In the UK Black and Minority Ethnic (BME) academic staff are under-represented in senior positions in HE (HESA 2008/9) and experiences highlighted by Black academic staff with regard to their quest for promotion (several examples are highlighted in Leathwood et al. 2009, ECU 2011) confirm that I am not alone in these negative experiences. While my experiences are not unique, the work of Lloyd-Jones (2009) is nevertheless insightful. She reported that an African American senior administrator in a predominantly White university was able to progress in her career because of her ability to ‘recognise unfavourable and biased situations within organisations where she was employed that were not favourable to her career aspirations’ and ‘at the same time stay focused on her professional goals’ (Lloyd-Jones 2009, 613). In other words, this senior administrator identified and resisted White power structures that sought to ‘constrain her [abilities and] power’ (Byrd 2009, 614). In my own situation I realised that if I was to progress I needed to change universities. The comment by the DVC made me recognize that I did not want to progress in an institution where the hierarchy dictated that I was unwanted and would not be recognised as an academic. My decision to leave the university might be interpreted as a lack of resistance, but there are many ways to resist. I resolved to focus on the positive; the something positive was that I have a lot of experience, knowledge and skills to contribute in a senior role. Findings by Jean-Marie et al. (2009, 573) suggest that by focusing on ‘the negative [potential Black women leaders] can lose sight of the positive …and what is possible’, and instead should ‘process [negative experiences] in constructive ways’. Wilkinson and Blackmore’s (2008,128) study of leadership amongst non Anglo-Australian women in Australia, indicate that it is possible for non-White women to turn 'their [negative] outsider status into a form of 'power [of resistance] or positive capital' ( Wilkinson and Blackmore 2008, 127), and as argued by Hall, ‘when you set the terms in which the debate proceeds, that is an exercise of symbolic power’ (Hall 1988, 71, cited by Wilkinson and Blackmore 2008,131).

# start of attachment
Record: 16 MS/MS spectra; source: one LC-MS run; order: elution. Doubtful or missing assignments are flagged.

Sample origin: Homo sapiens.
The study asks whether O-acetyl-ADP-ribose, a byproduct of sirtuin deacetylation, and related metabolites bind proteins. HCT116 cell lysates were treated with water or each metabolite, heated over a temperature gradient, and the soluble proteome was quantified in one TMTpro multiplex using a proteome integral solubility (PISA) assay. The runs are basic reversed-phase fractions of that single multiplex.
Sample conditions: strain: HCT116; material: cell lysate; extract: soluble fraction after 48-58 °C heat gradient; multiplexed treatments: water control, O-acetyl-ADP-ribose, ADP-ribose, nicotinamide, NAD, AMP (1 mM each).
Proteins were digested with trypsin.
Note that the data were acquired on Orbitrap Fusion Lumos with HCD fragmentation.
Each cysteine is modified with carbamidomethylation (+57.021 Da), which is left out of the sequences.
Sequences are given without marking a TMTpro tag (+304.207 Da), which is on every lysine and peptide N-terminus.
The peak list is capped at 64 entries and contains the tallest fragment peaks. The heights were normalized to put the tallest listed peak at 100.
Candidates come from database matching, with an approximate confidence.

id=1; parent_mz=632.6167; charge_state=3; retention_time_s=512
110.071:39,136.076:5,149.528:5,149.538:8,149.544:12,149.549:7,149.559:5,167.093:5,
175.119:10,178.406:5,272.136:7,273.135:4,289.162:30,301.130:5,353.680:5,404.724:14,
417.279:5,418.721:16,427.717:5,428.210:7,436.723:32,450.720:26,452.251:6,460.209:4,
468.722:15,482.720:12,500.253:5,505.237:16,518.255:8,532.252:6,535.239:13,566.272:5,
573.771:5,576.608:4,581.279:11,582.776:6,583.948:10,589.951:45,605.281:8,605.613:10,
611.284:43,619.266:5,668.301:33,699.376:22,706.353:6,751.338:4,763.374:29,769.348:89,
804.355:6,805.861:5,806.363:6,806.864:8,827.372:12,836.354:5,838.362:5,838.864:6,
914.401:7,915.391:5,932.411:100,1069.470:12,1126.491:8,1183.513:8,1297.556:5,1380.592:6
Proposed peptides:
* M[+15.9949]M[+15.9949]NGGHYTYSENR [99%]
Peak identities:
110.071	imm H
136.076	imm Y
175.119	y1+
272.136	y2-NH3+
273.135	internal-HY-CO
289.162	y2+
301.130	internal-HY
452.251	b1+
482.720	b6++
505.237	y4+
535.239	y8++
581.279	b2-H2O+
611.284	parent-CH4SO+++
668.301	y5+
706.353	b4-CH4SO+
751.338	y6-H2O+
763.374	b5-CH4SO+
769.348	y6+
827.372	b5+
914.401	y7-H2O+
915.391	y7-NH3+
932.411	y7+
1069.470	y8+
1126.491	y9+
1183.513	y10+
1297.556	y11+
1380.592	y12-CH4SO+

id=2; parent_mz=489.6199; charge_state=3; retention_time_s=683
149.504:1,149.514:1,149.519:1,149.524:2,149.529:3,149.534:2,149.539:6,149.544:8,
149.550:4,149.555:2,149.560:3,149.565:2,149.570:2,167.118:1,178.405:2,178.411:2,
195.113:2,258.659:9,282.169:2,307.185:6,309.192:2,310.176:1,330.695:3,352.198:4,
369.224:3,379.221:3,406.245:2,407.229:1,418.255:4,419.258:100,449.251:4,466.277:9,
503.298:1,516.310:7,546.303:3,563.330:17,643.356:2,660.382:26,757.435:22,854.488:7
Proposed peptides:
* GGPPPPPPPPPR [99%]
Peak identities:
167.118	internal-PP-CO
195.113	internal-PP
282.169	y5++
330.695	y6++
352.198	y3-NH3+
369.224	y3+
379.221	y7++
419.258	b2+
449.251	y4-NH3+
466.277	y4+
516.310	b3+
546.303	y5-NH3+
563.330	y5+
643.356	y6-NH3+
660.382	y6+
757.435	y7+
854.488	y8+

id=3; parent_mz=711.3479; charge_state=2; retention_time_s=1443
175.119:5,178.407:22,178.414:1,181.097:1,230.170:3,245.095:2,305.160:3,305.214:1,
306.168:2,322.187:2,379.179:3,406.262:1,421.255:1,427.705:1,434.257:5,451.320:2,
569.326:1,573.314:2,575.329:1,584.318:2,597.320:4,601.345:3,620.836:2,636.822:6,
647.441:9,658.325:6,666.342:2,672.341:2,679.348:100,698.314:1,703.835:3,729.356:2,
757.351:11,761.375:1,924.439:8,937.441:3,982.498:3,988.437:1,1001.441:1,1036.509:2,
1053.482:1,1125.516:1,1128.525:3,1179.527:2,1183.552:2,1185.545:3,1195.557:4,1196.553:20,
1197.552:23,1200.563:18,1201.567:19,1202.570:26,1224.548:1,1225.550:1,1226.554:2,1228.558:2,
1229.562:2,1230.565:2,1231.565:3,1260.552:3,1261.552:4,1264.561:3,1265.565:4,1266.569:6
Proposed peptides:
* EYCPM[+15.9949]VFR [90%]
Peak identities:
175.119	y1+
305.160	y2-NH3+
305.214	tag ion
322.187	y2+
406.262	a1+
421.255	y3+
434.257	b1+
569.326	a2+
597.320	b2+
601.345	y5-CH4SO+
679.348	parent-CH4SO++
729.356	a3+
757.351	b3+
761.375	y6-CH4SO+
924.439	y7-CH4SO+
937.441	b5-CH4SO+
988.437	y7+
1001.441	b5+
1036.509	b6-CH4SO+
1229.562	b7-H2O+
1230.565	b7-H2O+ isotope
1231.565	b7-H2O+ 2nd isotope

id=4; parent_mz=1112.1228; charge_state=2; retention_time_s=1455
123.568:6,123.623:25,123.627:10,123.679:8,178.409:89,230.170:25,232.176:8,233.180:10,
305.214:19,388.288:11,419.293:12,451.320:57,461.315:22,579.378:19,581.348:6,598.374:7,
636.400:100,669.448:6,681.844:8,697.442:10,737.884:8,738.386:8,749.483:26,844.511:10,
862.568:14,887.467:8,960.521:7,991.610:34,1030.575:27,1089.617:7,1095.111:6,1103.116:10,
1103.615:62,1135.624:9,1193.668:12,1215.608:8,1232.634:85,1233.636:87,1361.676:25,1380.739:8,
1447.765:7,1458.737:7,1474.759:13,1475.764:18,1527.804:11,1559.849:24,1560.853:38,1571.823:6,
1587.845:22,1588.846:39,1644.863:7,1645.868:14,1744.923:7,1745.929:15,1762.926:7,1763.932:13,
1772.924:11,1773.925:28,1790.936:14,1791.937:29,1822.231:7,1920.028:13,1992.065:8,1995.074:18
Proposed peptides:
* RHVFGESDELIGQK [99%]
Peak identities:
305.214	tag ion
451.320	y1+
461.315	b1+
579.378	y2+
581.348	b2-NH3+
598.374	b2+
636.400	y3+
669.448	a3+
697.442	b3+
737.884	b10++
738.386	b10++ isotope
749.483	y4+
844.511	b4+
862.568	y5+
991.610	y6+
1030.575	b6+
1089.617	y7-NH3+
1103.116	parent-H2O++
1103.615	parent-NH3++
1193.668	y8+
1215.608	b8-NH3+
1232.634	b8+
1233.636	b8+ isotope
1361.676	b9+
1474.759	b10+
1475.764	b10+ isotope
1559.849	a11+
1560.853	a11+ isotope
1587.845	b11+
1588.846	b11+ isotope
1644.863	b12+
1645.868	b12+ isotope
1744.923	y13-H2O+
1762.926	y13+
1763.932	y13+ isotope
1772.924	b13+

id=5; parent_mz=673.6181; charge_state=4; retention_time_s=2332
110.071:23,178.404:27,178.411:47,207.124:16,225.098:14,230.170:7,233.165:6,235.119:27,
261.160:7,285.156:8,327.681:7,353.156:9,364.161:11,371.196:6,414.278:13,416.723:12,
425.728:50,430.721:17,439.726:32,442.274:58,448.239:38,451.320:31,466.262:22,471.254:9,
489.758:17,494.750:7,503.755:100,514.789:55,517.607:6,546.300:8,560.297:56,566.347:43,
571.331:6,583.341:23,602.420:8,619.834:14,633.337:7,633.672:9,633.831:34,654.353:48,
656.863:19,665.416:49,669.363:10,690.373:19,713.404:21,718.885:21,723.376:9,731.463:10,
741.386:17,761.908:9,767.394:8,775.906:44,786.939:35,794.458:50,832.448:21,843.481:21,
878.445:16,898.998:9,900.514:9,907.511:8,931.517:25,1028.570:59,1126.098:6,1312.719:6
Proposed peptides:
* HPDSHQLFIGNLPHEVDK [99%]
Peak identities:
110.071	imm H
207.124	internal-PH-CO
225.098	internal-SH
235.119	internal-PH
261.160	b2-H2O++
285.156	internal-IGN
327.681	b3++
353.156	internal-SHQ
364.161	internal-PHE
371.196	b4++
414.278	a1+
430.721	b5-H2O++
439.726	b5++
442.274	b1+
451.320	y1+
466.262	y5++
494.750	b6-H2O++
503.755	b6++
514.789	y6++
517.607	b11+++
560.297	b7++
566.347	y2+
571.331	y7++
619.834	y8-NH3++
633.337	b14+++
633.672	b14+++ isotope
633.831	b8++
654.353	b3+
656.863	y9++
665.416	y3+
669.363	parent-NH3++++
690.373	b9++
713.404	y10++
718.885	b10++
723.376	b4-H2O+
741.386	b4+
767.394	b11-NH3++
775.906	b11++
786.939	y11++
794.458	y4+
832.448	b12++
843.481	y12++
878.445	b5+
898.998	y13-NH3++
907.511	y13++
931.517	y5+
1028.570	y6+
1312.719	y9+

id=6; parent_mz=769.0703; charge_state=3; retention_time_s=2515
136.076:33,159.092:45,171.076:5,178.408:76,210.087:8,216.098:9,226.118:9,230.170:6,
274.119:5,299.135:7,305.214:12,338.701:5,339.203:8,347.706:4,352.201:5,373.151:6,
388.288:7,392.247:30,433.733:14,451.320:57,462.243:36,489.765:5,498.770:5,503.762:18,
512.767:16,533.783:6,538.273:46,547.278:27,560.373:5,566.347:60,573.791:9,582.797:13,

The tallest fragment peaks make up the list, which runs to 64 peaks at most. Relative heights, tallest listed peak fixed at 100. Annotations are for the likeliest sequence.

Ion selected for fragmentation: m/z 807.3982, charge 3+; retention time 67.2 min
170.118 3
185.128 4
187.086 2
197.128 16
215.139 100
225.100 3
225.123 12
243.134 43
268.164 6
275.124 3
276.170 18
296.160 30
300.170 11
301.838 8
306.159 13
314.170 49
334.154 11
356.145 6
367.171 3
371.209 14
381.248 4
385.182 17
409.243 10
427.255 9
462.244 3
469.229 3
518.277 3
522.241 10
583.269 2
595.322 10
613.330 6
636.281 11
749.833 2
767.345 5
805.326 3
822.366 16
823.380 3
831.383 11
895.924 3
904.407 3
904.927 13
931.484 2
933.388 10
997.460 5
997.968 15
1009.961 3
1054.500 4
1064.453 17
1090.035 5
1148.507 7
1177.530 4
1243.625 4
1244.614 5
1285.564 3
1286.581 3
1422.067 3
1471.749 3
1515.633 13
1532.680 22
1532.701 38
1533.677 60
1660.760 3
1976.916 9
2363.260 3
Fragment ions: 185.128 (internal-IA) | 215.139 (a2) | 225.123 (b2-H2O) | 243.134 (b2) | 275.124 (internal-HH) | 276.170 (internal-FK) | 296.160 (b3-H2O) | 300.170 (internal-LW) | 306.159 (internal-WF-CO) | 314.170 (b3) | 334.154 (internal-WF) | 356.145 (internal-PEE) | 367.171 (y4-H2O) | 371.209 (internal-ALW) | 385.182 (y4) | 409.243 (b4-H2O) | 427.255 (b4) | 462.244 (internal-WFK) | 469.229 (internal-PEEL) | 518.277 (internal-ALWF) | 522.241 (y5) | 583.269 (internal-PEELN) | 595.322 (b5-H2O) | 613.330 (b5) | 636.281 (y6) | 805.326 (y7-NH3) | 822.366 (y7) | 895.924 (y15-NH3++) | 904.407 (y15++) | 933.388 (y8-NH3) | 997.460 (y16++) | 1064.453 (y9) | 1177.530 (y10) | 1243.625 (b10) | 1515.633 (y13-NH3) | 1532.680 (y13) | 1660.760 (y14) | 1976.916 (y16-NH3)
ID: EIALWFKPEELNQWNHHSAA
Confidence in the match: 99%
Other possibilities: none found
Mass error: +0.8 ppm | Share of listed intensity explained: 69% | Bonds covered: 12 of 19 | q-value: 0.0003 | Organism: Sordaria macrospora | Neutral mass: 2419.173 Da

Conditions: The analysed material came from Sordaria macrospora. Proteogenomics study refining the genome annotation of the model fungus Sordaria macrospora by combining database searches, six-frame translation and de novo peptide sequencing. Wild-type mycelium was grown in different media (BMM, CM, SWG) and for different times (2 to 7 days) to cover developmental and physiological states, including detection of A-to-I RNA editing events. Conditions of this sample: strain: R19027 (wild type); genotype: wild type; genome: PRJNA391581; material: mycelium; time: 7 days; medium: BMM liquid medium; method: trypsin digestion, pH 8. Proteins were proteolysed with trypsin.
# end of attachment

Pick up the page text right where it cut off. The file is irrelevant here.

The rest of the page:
Critical incident two